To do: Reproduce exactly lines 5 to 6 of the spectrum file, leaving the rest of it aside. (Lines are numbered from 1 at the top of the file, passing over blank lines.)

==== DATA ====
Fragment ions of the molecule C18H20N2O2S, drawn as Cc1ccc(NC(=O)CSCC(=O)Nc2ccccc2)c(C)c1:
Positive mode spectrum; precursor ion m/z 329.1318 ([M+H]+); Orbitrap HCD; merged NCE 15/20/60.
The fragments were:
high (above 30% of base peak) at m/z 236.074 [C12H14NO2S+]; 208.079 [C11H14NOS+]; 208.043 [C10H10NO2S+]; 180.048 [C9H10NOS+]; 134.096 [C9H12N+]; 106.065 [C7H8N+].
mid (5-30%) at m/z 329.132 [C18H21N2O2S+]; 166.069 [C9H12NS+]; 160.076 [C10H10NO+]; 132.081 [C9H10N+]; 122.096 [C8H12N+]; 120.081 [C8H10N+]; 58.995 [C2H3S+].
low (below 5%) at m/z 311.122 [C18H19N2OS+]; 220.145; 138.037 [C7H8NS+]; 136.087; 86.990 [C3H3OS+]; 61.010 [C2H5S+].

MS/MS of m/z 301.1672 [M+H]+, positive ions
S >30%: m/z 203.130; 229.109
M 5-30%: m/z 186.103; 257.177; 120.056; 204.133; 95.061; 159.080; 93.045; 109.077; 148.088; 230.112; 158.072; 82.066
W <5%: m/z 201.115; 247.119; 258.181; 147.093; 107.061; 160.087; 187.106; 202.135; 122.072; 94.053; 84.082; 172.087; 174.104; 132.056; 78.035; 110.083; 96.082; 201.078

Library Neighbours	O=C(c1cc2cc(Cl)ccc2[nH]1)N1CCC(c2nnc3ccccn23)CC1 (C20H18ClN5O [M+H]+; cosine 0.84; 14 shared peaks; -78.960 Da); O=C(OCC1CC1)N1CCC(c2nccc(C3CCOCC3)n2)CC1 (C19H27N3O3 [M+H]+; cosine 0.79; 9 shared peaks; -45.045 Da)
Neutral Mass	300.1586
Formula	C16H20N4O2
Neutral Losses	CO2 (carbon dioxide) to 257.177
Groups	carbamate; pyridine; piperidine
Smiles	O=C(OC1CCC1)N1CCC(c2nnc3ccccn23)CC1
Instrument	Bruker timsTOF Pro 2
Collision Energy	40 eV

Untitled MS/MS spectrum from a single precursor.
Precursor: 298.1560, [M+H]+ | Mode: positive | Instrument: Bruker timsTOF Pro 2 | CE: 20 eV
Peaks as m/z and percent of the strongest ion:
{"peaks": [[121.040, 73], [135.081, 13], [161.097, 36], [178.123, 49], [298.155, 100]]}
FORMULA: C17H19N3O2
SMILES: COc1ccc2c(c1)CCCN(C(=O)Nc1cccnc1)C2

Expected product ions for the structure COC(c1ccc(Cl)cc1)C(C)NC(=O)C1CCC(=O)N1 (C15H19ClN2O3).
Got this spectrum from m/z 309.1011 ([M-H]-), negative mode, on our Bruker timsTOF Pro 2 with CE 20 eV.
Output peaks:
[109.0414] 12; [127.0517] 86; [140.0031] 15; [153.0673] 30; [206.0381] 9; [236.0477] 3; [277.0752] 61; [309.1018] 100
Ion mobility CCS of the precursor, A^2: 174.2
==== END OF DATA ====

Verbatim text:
mid (5-30%) at m/z 329.132 [C18H21N2O2S+]; 166.069 [C9H12NS+]; 160.076 [C10H10NO+]; 132.081 [C9H10N+]; 122.096 [C8H12N+]; 120.081 [C8H10N+]; 58.995 [C2H3S+].
low (below 5%) at m/z 311.122 [C18H19N2OS+]; 220.145; 138.037 [C7H8NS+]; 136.087; 86.990 [C3H3OS+]; 61.010 [C2H5S+].